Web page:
Collecting sets of items has a certain undeniable appeal to gamers. Whether you are collecting artifacts in Rift or trying to complete the latest tier set in WoW, there is a compelling quality to the system that makes you want to keep collecting. This is good in so far as it keeps players interested in loot and I consider interesting loot to be an important part of modern (MMO)RPGs. The thing is though, that it is really hard to get rid of a set of items once you have it. Set bonuses often make subsequent gear improvements pointless because swapping out one piece of gear would cost you those bonuses.
I just experienced this once again in LotRO. I collected a set of items in the 30-40 zone of Evendim and only just dared to replace it at level 50, having collected and stored away individual improvements ever since so that I could make the big swap at one point and not get worse due to it. Even with the simple set bonuses I have seen so far (just stats), swapping out so many pieces of gear at once tends to be too much math to simply do in your head. Either you resort to outside help (be it spreadsheets or a piece of paper) or you take an educated guess as to when the individual improvements outweigh the lost set bonuses.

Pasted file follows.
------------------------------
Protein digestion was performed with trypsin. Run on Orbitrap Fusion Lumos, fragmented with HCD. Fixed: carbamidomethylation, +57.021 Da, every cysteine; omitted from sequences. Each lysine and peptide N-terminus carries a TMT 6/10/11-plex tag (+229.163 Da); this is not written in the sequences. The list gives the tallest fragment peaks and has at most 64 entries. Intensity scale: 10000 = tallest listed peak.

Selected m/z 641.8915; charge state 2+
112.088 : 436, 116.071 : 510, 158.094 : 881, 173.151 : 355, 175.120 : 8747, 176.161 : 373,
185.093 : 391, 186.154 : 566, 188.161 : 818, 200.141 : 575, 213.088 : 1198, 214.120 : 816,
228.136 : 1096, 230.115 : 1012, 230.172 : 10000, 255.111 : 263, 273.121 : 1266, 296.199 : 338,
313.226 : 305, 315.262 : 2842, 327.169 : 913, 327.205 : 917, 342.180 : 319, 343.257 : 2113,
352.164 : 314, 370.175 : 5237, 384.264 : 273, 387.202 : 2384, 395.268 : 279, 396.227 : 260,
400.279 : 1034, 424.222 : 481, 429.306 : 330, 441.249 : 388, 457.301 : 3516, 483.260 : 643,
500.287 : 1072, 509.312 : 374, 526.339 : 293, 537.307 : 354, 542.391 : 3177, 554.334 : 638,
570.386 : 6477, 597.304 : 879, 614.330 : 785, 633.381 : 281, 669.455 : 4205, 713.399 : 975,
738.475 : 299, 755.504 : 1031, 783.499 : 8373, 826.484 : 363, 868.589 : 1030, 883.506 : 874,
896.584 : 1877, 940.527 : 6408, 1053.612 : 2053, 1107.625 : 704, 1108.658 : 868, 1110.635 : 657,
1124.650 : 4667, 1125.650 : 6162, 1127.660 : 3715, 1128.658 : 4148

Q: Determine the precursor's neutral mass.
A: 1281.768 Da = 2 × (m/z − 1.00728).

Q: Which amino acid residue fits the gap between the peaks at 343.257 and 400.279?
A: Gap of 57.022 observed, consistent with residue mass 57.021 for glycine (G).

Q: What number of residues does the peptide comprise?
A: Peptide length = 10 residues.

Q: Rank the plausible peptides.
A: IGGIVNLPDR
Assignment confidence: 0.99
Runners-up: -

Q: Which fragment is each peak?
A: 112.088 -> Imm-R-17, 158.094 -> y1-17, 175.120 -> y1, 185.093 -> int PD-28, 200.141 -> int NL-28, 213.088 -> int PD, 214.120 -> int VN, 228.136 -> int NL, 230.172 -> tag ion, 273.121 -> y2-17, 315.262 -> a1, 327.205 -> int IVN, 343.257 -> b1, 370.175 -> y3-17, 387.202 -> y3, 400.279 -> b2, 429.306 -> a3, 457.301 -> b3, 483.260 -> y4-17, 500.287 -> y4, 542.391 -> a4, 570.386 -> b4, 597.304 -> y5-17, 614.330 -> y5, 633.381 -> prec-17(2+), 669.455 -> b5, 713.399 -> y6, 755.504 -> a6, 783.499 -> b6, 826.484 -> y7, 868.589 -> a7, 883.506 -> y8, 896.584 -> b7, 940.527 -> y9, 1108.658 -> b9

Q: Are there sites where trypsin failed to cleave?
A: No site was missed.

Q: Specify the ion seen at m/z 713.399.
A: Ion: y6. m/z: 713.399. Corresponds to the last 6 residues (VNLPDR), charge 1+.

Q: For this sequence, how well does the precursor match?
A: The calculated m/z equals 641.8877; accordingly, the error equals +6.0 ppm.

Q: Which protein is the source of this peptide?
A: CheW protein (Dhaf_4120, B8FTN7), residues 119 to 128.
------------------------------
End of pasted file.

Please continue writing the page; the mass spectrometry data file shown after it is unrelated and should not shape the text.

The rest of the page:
I don’t mind a bit of math at the endgame at all, but during leveling I really don’t want to be forced to get outside help. Sets add a burden to player itemization decisions and at the same time devalue other loot drops that might be exciting if they wouldn’t break the set. I’ve gone 12 levels in the game (almost 1/5th of the total leveling experience) without getting any real upgrades to my gear. It is a bit sad to see all those NPCs spending their last coin to reward me with rare items only to then turn around and stash them or vendor them right away.
My first experience with item sets was in Diablo II as far as I can remember. There, set drops were exciting (up to a point) because they were rare. It was, in fact, rather uncommon to see people wearing a full set. Instead you would pick up two or three pieces and fiddle around a bit with combinations to see what suited you best. In most cases it was quite possible to find upgrades that made breaking the set worth it.
Later on, when I had access to a large pool of items, sets still kept things interesting. I would know, for example, that I wanted the two-piece bonus of a certain set. I would then go on and find the two least-valuable slots that I had otherwise and try to fill those with set items for the bonus while wearing individually strong pieces in the other slots. Wearing a full set often wasn’t worth the loss of potential in other items.
MMO sets often fill neither of these conditions. Most of the time it will be obvious how to collect your set pieces (You’ll know which boss they drop from, which quest they are rewarded for, or which currency to buy them for.), they will not be particularly rare, and wearing the full set will more often than not be the right choice. This makes the decision as to what to wear both boring and unnecessarily math-y.